Important points about Human Genome Sciences
We described our reasons for buying HGS more completely in our Break Down, but we wanted to make a few important points here.
- HGS is our most risky investment to date. It has virtually no revenue. The revenue it hopes to generate in the future depends on the approval of its drugs, the protection of its patents, the acceptance of its technology, and other uncertain factors. Even in the best-case scenario, HGS won't see revenue from its first drug for three to five years. It may make money from its data in the meantime, but that is not its business. Thus, significant revenue is years away, and actual profit some years beyond that, since HGS will spend heavily on research during that time.
- We are taking a long-term outlook on its prospects. Because of its lack of revenue or profitability and its extremely rich $9 billion market cap, HGS could easily perform horribly in the short- to intermediate-term. The next three years could be total busts for the share price. As long as it maintains what we see as its competitive advantage in the proteomics industry, we intend to hold through any such bad times.
- We are paying for the pipeline. The main reason that we like HGS is that it has one of the most promising pipelines in the industry. It has a massive lead in patent filings -- having filed for nearly 10,000 patents, mostly proteomic-related. That's more than any other company that we know of. With its drug pipeline and the possibilities for future royalties from its data, HGS is well-positioned should proteomic drug discovery meet its suggested potential. Proteomics itself offers higher-quality products than traditional pharmaceutical research, since the targeted application of naturally occurring, signal-carrying proteins and their antibodies could enable them to hurdle clinical trials at a higher success rate.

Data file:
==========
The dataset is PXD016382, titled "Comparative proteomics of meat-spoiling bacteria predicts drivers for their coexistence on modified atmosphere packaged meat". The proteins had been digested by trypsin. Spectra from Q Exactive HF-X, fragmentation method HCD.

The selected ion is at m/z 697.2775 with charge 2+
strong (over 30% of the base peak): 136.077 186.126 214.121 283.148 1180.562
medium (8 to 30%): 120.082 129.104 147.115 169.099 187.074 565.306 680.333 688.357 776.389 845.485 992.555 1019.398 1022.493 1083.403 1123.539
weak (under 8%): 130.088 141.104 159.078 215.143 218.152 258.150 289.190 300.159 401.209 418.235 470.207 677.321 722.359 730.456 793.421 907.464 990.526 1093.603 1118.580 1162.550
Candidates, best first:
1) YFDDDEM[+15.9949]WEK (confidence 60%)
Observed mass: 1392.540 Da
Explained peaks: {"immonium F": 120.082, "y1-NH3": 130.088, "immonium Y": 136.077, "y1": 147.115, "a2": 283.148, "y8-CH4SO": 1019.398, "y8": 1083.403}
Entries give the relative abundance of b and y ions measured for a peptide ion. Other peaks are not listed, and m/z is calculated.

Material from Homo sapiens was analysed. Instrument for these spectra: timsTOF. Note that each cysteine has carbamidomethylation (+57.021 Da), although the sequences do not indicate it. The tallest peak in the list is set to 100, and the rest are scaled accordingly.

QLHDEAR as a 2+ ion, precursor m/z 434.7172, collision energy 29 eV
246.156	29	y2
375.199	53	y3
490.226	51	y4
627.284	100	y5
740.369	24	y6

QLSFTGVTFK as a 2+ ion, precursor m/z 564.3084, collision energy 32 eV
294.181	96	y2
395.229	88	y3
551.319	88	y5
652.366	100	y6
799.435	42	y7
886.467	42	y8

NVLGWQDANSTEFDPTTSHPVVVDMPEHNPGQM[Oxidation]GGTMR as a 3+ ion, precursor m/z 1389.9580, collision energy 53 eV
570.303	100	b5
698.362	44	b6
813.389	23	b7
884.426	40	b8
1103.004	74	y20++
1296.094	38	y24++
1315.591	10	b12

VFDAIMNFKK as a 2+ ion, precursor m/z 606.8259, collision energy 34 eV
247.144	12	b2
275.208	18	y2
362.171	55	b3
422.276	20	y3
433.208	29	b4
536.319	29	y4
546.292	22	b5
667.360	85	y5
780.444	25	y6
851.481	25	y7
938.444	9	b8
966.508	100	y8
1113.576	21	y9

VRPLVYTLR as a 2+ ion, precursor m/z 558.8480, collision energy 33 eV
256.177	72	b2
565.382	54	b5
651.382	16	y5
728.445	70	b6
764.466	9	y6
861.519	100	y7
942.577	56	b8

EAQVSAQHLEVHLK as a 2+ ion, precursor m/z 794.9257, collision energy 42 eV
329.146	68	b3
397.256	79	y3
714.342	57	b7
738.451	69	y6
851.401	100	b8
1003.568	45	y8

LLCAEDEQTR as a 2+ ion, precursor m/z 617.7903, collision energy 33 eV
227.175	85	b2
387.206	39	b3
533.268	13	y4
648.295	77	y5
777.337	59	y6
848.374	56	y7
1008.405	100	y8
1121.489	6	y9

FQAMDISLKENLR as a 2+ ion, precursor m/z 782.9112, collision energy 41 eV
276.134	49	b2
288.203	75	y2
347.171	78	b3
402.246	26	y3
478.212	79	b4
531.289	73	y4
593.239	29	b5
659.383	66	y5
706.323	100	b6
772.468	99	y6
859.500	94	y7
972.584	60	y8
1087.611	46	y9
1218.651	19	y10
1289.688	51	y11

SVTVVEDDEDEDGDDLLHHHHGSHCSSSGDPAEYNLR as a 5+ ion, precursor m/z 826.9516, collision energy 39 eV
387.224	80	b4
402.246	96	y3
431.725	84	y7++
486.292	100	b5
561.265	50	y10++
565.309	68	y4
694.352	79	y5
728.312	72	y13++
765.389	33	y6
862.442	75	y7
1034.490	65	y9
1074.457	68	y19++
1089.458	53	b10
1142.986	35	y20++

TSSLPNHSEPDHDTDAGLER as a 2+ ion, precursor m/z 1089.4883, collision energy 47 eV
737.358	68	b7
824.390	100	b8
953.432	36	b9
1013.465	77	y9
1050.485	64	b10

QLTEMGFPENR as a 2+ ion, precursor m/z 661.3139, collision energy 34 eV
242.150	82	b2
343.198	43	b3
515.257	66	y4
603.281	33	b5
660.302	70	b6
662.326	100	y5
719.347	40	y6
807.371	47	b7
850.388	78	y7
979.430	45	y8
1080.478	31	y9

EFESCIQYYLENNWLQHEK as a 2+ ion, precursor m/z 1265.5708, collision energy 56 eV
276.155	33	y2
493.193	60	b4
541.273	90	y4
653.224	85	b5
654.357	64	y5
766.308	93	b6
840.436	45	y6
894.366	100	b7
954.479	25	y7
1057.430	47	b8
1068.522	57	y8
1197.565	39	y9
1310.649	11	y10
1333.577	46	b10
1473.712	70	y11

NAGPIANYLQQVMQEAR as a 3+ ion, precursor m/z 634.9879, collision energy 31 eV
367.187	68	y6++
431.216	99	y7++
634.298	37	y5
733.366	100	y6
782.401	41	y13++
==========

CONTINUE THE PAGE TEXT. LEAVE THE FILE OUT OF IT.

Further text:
Nothing here is assured, however. Pipelines can rupture. If HGS's early drugs get rejected, revenue and profits will sink even further down on the horizon, and could disappear entirely.
By the way, if you'd like to have the convenience of receiving an email alert when any of our Foolish portfolios make a trade, we offer Motley Fool Trade Alerts for $25. (These email alerts arrive in your inbox about the same time the information is made available here in our forum.)
Now, let's welcome HGS into our portfolio with a round of applause! May you stay a long time and prove to be the best investment we've ever made.